Incoming Democratic Nevada Rep. Steven Horsford has hired an African-American woman as his chief of staff, joining Georgia Democrat Lucy McBath and a few others on the 116th Congress to hire individuals of color in top staff positions in the U.S. House of Representatives.
The list includes Massachusetts Democrat Jahana Hayes, who hired a Black man as legislative director; California Democrat Katie Porter (Latina legislative director); New Mexico Democrat Xochiti Torres Small (Hispanic male chief of staff) and Virginia Democrat Elaine Luria, whose legislative director will be a Black man.
“In 2019, a record 35 diverse, talented and brilliant women will come to Congress, bringing us one step closer to a government that looks like the people it represents,” said California Democratic Rep. Barbara Lee, who will serve as the third co-chair of the Steering and Policy Committee, a body that votes on which members get to sit on certain committees.
As a co-chair, Lee reportedly will have the power to influence who will shape House Democrats’ agenda and investigations.
“I am excited and honored to serve with them all,” Lee said.
Still, while Congress will experience more diversity in its ranks, others remain concerned about the lack of Black and brown individuals in top staff positions.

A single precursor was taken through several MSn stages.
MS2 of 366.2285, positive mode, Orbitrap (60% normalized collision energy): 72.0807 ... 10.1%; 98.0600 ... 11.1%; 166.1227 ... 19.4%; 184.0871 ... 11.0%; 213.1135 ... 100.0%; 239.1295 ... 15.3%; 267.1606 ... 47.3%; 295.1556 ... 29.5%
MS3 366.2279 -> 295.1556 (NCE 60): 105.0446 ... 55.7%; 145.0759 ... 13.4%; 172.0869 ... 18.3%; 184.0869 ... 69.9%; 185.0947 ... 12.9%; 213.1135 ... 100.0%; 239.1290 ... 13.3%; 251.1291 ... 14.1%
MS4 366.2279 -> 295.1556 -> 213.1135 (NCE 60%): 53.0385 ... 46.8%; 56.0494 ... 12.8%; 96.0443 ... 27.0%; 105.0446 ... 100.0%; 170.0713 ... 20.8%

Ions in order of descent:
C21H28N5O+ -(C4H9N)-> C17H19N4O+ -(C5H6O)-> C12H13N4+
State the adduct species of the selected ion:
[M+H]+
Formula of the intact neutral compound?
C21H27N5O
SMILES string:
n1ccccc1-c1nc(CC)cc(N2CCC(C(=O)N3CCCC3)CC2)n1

Individuals of color represent 38 percent of the U.S. population but make up only 14 percent of top staff in the House of Representatives and 7 percent of top staff in the Senate, according to the Joint Center for Political and Economic Studies, a D.C.-based think tank.
In its vigilant reporting and promotion of diversity in top staff, the Joint Center launched an online resource to track the racial diversity of those hired as chiefs of staff, legislative directors and communications directors by new members of the House and Senate
“The newly-elected members could collectively hire over 300 top staffers,” Joint Center President Spencer Overton said in a news release. “Over the next month, these new members have the opportunity to transform the population of top staff so that it more closely reflects the diversity of our nation.